I was reading Proverbs 8 yesterday morning, and have been working on this post ever since. These are some of the things that wisdom says:
“All the words of my mouth are with righteousness;
Nothing crooked or perverse is in them.”
“The fear of the LORD is to hate evil;
Pride and arrogance and the evil way
And the perverse mouth I hate.”
I’ve stumbled across a lot of blog discussions on Christian blogs about language. Lots of people seem to want to justify using bad language with arguments that we have freedom, we shouldn’t judge others, bad language is a cultural thing - meaning not all cultures would consider the same words bad, they say we have arbitrary ‘lists’ of what we consider bad language, blah, blah, blah, blah, blah, until your eyes glaze over and your heart sinks and depression could set in if you don’t quit reading. And it’s sort of implied that those of us who choose not to use language that is offensive and who think someone who belongs to Christ ought to have clean speech are just old-fashioned, prudish and not wanting to reach the culture.
I think they protest too much. I think some of the arguments I have read are immature at best and rebellious in some cases. When the Bible says that it is wisdom for all the words of my mouth to be with righteousness, and that the perverse mouth is not wise and is actually hateful, we shouldn’t be playing around arguing and blabbering about what words are arbitrarily bad or flirting around with some invisible line to see how worldly our speech can be. We ought to err on the side of righteousness and avoid all appearance of evil. Words have meaning, and we need to be careful with them.
A lot of the people I’ve seen trying to defend less-than-lovely speech will argue that they are just trying to relate to people in today’s culture. I believe you can do that, and should do that, without adopting language that is not pure. You don’t have to use crude and unnecessary language to befriend and talk to people. If you can’t have a meaningful conversation without obscenities or even merely questionable phrases or unkind phrases, perhaps it’s time to expand your vocabulary. It’s not prudish to take care with our speech and to attempt to be above reproach. It is actually an attempt to be kind to others and to not be a stumbling block when we guard our speech and plan to keep it free of unnecessary phrases or words that are offensive to a lot of people. I hardly think that you will lose an opportunity to witness because you choose not to use certain words in your speech. You don’t have to bash the ones you are trying to win over the head about their use of the words, but you don’t have to mimic them, either.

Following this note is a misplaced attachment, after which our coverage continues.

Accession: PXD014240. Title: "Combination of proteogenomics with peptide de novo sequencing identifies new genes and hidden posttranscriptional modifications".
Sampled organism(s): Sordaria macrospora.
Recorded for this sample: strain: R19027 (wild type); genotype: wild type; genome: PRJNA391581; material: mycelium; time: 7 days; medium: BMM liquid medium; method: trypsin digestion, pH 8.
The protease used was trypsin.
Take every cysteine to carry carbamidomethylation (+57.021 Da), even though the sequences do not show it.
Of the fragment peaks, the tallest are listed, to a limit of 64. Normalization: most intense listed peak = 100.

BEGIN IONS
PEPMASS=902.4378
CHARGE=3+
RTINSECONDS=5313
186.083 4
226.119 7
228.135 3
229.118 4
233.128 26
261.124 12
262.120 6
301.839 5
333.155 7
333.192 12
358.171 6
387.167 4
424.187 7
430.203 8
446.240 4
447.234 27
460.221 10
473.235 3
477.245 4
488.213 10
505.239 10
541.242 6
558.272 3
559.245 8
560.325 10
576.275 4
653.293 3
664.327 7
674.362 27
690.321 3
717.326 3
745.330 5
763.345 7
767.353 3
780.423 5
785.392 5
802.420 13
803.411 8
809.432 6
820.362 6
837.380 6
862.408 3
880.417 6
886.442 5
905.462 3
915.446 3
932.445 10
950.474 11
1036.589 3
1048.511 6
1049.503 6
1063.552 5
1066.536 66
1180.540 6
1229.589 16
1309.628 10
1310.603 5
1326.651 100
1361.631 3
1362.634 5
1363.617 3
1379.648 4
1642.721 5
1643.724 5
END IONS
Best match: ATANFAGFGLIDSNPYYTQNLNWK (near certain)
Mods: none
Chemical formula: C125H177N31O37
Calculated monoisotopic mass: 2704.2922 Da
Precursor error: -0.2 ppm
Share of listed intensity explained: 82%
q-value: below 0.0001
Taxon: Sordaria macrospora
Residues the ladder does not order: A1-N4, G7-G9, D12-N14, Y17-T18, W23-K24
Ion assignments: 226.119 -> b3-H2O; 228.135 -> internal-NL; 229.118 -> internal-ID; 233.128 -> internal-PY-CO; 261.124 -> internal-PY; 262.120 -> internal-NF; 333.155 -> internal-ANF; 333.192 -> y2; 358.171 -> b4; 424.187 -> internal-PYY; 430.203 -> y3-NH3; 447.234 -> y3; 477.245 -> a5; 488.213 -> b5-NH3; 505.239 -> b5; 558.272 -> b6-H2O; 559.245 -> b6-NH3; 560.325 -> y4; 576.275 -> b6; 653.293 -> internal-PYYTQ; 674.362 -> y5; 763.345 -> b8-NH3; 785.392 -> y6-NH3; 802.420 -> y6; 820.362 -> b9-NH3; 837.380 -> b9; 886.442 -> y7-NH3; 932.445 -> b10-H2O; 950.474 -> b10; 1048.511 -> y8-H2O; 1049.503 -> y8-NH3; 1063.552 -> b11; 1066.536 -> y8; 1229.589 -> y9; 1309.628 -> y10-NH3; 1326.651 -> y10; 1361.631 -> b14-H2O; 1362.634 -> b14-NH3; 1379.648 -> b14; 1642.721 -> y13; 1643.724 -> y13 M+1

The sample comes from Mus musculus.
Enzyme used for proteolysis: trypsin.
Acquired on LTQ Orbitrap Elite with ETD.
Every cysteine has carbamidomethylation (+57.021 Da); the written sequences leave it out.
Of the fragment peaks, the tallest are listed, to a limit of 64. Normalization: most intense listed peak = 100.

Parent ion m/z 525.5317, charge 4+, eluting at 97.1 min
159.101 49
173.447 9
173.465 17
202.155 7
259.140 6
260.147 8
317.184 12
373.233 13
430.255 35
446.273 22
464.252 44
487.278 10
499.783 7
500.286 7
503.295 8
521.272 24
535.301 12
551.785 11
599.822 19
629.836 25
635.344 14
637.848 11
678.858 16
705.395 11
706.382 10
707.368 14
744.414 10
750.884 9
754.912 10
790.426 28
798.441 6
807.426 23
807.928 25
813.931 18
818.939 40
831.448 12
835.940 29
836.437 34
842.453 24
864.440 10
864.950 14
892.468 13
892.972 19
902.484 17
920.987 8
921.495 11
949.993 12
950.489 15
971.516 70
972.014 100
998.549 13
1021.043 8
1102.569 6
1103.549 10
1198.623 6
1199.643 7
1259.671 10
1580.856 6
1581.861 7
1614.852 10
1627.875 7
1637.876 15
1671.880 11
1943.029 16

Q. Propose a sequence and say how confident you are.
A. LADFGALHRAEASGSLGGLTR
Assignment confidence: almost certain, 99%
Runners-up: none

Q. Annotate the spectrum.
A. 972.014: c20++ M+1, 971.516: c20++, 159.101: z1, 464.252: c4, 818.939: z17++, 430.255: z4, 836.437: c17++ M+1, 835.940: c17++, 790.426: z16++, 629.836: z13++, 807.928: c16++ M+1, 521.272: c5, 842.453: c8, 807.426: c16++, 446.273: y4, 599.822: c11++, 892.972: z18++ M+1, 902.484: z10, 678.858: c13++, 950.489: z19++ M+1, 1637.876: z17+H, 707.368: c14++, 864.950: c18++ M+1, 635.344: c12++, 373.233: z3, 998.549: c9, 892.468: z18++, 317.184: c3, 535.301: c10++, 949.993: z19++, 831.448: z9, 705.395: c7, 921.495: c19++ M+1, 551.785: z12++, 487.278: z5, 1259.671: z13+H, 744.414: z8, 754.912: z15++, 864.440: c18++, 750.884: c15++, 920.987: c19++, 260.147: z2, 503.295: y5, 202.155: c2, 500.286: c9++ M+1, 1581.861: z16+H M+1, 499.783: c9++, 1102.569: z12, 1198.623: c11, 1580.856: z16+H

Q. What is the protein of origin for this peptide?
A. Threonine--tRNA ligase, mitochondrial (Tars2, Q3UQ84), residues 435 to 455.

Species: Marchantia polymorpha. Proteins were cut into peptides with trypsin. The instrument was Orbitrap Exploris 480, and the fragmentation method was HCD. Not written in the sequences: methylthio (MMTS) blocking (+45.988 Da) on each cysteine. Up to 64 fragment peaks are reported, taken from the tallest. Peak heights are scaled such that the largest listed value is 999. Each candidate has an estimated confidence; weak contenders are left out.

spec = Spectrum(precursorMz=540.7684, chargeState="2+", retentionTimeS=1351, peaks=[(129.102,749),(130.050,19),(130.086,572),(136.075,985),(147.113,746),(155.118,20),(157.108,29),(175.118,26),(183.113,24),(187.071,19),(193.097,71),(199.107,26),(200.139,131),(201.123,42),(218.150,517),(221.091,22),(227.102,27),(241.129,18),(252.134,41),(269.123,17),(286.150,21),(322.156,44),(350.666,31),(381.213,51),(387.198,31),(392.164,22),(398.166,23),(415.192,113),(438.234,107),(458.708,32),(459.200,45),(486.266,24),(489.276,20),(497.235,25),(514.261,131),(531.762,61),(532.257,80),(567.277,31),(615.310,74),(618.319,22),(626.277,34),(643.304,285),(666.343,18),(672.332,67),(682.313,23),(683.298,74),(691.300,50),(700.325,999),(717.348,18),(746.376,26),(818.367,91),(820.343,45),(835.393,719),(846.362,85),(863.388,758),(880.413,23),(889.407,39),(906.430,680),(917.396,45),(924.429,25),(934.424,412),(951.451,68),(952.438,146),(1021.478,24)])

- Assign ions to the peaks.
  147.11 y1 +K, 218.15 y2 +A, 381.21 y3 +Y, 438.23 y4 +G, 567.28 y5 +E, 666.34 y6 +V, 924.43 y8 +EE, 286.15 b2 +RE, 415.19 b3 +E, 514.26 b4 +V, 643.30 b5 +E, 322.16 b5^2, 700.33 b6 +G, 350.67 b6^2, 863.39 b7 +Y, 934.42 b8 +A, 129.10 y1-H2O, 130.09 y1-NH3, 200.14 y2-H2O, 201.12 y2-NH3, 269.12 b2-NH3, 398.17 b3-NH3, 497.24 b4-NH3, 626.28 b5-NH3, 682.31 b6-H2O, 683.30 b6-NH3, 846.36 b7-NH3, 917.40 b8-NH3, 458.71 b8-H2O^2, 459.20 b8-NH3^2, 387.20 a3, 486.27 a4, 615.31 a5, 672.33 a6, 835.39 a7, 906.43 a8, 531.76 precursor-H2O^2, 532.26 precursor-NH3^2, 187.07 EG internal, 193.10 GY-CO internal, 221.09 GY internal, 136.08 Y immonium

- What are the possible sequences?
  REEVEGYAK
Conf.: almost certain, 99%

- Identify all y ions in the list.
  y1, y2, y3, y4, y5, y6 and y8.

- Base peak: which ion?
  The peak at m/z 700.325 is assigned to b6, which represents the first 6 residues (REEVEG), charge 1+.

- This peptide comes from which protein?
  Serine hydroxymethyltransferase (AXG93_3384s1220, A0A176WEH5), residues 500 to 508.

In my own life, I try to avoid using words or phrases that would get my children into trouble if they used them. If my kids shouldn’t be cussing or using crude speech, neither should I. I also don’t use language in private that I would not want someone from church or anywhere else knowing that I said. I don’t want to be different in private than I am in public. I don’t want to be a hypocrite. That’s because, for one thing, I don’t want to be a stumbling block to anyone, not that I’m trying to win the applause of men, but that I want my life to be conformed to Christ Jesus. I am saved by His grace. Because I love Him, I want to think about things and talk about things that are honorable and true and pure and lovely - as a rule of life, publicly and privately. He is the One I answer to and will be held accountable to for all my speech. That’s a heavy thing to think about, that I’ll give an account for every word I say. I know that I don’t really think seriously enough about that sometimes.